there during the refurbishment. Quite fantastic. Okay, so they'd never seen these particles. How
big are they? Are they unbelievably small?

Rob Hough: If we go back a step, we've got a population of gold crystals in this particular sample
that I've been working on where you can actually see it. So I could show it to you now and you'd
see what looks like glitter on this surface and there's loads of it, it's all gold, it's pure gold.
What we did was we're looking at the surfaces of those gold particles, the ones that we can see,
using a high-powered microscope at the University of Western Australia, and that enabled us to look
at the real surface of those crystals. And when we looked there we found this completely separate
population that was...the maximum size of those crystals was about 200 nanometres, and a nanometre
is a thousandth of a thousandth of a millimetre, and the smallest population were around 20
nanometres, which is amazing.

Robyn Williams: And this is occurring naturally?

Rob Hough: This is in the natural environment, actually just south of Southern Cross in Western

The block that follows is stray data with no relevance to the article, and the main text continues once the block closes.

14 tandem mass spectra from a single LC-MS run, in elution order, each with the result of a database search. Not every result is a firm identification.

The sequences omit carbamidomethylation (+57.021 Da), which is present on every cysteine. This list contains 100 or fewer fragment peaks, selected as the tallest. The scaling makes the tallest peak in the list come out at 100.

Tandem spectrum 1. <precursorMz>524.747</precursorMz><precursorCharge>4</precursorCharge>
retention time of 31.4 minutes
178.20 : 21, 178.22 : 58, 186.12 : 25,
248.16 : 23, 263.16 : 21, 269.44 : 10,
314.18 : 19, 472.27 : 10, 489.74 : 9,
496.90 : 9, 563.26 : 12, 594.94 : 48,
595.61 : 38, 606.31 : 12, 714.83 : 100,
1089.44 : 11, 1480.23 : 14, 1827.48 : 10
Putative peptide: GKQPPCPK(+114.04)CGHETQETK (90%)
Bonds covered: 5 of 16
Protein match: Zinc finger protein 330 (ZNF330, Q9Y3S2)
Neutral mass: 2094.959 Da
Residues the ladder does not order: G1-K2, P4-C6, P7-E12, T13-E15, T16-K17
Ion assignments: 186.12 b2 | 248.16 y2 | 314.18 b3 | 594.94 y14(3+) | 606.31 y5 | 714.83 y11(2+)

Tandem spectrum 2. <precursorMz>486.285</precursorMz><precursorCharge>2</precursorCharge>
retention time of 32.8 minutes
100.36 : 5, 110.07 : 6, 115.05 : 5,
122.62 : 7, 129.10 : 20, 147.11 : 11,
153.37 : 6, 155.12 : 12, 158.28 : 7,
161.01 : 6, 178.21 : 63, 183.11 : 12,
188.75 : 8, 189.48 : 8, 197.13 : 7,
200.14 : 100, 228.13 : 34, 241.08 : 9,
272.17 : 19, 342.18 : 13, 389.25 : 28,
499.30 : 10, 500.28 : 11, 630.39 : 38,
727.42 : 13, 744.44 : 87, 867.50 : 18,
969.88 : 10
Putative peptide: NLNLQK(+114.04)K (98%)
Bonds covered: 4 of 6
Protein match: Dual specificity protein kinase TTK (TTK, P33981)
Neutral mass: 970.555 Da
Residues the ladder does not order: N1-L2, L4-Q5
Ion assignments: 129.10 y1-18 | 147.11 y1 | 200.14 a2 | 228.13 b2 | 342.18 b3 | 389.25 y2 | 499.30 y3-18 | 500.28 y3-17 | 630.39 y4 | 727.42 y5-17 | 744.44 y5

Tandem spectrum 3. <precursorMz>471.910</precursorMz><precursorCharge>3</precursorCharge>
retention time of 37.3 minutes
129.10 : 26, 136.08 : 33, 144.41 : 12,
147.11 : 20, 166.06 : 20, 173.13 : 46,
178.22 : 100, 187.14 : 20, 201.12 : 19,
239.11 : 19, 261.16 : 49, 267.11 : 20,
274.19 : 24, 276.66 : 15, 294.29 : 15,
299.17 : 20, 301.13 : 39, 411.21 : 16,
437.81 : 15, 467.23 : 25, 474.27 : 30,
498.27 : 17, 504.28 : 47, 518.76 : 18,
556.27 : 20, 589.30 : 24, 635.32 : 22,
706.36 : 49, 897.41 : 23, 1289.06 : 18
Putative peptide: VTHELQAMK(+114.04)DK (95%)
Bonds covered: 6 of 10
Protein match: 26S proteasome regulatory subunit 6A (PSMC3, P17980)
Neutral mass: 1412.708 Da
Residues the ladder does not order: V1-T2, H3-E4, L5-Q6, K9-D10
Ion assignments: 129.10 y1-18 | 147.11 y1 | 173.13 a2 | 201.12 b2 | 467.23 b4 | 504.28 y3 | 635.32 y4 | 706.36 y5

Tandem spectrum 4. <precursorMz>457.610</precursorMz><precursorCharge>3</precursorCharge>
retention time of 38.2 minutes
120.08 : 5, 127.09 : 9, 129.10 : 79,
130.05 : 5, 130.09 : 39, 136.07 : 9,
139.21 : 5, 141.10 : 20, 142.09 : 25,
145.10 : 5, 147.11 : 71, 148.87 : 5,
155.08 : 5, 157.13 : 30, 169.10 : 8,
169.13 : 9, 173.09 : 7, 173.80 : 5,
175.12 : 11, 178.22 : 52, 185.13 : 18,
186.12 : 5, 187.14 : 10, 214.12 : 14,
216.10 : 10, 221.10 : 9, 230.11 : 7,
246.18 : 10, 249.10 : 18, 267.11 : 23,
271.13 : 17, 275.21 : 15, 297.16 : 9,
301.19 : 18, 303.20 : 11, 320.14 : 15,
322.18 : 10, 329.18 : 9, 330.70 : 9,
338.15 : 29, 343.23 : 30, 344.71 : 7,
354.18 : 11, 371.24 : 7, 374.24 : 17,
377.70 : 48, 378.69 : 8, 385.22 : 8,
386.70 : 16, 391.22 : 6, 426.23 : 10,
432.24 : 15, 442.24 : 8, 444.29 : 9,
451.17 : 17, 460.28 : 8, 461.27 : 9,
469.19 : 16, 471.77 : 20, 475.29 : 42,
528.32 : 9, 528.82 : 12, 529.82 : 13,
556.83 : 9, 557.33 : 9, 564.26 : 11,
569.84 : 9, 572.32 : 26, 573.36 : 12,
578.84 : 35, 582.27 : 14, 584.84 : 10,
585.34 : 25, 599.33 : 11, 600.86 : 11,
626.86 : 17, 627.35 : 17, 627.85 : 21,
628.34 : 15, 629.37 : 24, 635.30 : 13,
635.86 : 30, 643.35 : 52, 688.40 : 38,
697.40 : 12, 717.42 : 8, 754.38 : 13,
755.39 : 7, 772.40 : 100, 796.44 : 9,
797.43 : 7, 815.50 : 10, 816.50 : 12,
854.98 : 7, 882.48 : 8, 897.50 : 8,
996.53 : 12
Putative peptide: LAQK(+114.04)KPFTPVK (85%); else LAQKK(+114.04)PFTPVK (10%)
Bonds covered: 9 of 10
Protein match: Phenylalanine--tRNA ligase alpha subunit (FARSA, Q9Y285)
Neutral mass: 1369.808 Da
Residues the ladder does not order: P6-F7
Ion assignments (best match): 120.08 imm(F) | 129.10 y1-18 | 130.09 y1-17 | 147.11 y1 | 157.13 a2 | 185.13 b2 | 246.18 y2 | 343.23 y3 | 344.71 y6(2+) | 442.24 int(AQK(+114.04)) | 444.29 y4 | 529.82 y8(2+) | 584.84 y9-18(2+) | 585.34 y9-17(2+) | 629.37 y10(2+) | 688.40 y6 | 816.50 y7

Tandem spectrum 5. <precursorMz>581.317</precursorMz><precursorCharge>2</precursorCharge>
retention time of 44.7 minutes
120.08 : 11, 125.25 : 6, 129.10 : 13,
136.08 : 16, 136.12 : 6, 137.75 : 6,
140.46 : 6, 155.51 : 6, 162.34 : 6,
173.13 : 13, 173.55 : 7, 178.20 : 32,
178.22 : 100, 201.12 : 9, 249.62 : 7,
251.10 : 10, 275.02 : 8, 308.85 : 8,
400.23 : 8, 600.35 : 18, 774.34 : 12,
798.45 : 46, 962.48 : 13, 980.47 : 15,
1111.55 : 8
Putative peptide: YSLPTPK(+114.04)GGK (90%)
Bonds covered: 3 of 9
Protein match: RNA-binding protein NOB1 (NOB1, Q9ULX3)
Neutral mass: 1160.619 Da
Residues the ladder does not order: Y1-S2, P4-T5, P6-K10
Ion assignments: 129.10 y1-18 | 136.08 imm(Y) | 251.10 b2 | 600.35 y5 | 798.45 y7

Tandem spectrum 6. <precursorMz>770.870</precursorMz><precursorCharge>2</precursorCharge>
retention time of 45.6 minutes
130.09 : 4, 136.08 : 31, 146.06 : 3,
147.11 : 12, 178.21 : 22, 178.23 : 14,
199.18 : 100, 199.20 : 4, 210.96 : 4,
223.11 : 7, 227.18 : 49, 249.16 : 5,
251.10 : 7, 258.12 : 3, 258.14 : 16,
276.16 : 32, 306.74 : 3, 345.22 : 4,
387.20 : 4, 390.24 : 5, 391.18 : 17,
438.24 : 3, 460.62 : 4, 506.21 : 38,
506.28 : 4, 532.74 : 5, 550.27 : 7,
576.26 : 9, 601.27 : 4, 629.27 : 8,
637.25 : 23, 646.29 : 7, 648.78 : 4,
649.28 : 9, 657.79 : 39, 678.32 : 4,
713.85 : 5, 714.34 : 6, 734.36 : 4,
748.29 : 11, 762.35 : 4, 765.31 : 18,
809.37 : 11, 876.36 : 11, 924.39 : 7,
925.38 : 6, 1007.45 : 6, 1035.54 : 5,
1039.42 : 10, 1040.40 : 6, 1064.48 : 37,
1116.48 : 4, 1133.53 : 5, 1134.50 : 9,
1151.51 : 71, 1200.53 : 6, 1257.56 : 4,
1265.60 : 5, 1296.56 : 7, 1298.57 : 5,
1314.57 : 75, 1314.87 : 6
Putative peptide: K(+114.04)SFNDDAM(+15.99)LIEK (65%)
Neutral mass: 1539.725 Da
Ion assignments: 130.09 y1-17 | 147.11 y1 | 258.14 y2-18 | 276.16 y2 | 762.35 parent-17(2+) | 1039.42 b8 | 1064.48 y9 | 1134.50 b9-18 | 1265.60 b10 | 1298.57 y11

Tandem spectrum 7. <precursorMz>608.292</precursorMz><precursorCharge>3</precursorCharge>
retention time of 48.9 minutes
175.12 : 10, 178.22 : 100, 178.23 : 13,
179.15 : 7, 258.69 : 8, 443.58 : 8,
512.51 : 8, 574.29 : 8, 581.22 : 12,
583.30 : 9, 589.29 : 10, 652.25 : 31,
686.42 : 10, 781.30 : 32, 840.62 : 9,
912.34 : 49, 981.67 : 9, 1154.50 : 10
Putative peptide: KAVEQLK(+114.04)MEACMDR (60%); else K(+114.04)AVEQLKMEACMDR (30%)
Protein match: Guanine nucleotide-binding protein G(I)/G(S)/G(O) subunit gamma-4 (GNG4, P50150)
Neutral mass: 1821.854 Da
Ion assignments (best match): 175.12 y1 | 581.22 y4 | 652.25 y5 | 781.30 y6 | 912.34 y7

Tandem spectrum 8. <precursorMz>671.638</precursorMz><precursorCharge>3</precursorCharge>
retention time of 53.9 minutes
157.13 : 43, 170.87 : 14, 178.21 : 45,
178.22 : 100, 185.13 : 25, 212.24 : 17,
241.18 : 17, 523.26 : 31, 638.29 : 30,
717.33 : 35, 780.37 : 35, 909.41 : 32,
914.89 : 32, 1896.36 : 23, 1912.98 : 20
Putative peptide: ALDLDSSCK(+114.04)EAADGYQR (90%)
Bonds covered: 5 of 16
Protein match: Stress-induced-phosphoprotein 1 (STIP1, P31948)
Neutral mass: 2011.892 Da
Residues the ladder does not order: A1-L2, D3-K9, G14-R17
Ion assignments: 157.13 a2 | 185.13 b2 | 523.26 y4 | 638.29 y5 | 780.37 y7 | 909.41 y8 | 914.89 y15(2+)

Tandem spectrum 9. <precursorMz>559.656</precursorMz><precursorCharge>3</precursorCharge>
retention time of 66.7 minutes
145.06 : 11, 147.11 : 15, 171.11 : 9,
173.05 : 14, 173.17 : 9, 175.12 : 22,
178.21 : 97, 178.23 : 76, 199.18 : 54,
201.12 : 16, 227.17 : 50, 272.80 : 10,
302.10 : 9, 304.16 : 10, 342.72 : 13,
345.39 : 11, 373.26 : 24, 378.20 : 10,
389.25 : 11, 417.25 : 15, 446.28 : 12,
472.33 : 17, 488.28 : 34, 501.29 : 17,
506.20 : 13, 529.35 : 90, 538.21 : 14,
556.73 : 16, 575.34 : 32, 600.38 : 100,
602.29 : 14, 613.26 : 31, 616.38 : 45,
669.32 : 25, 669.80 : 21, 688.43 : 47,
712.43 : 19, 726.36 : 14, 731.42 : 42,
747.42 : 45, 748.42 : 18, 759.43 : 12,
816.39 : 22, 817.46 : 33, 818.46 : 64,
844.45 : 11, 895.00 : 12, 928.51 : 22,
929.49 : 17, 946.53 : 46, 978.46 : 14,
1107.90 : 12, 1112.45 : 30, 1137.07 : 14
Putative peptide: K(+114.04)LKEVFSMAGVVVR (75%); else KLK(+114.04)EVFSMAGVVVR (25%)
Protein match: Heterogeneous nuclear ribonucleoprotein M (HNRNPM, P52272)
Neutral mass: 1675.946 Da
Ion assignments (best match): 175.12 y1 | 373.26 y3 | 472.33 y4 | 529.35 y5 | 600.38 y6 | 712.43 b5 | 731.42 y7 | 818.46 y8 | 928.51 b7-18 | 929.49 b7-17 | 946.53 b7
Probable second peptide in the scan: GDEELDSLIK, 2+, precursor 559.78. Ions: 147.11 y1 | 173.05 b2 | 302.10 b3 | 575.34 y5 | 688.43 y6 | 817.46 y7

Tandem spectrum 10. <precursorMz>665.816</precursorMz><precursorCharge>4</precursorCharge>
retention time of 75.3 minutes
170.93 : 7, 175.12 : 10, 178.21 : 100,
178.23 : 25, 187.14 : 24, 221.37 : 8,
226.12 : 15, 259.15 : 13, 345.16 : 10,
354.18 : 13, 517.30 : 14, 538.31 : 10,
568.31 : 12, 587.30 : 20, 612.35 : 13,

Australia in an area where you've got salty ground water, three times the salinity of sea water,
slightly acidic, and that's reacting with a gold deposit to get the gold into solution to form gold
chloride, so the salty water reacts with the gold, and then that forms this colloid. So you start
to get this colloid, and then through evaporation that colloid gets deposited on surfaces and
that's where it actually gets deposited, and that's where this nanoparticulate gold comes from.

Robyn Williams: Getting it free from nature, would that save a million bucks in manufacture?

Rob Hough: I've been asked this a fair bit and it's really interesting...well, could you actually
harvest this population? At the moment we don't think we have the technology or the method,